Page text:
The exempted businesses must adhere as much as possible to social-distancing recommendations, use enhanced sanitizing practices on common surfaces, and limit all in-person shopping to no more than 10 patrons per establishment, with sufficient social distancing. Businesses that violate those provisions could face Class 1 misdemeanor charges.

Northam’s order also closes all kindergarten-through-12th-grade schools for the rest of the academic year. The Virginia Department of Education will give school systems guidance on how to continue instruction. There will be options for additional instruction via summer programming, integrating instruction into coursework next year and letting students to make up content they missed during the closure.

The Virginia Department of Education also will submit a waiver to the federal government to lift end-of-year testing requirements and is examining the possibility of waiving state-mandated tests.

Northam also recommended that state residents avoid non-essential travel outside the home whenever possible.

The governor in a media statement acknowledged that the new restrictions would impose hardships on  non-essential businesses and their employees, and that state officials were not undertaking those rules lightly.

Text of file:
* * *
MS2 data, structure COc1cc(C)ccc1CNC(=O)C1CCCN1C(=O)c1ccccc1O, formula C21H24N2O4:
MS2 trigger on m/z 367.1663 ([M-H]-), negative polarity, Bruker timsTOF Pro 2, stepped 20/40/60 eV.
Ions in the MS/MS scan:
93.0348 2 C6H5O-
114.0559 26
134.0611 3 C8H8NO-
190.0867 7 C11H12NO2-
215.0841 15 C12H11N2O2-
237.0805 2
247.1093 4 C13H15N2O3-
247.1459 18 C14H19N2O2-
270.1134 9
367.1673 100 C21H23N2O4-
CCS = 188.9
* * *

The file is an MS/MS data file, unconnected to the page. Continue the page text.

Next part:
“I am calling on Virginians to sacrifice now, so that we can get through this together,” Northam said.

The Fairfax County Board of Supervisors on March 17 declared a state of local emergency, easing the county’s access to state and federal emergency-disaster funding and letting the county to procure items to address the situation.

The county has closed all its senior centers and adult day health-care centers until further notice, but will provide meal-delivery service to registered participants who desire it.

Fairfax County Public Schools  (FCPS) has closed all its school buildings and administrative offices and canceled activities until further notice, but continues to provide food service at dozens of locations countywide. For a list of those sites, visit www.fcps.edu/news/coronavirus-update-food-resources.

FCPS will serve breakfasts from 8 to 10:30 a.m. and lunches from  10:30 a.m. to 2 p.m. All FCPS students, and other county children age 18 and younger may obtain one free meal daily and receive additional no-cost meals upon request. Adults may buy breakfasts and lunches for $2 each.

The virus also has forced operational changes by the Washington Metropolitan Area Transit Authority (WMATA), three employees of which are recovering from the virus. Metrorail trains are running every 20 minutes on all lines except the Red Line, where they will arrive every 15 minutes. Stations served by multiple lines will see trains every seven to 10 minutes.

Metrorail’s Smithsonian and Arlington Cemetery stations will remain closed until further notice to keep off the rail system passengers doing  non-essential travel to see the region’s famed cherry blossoms.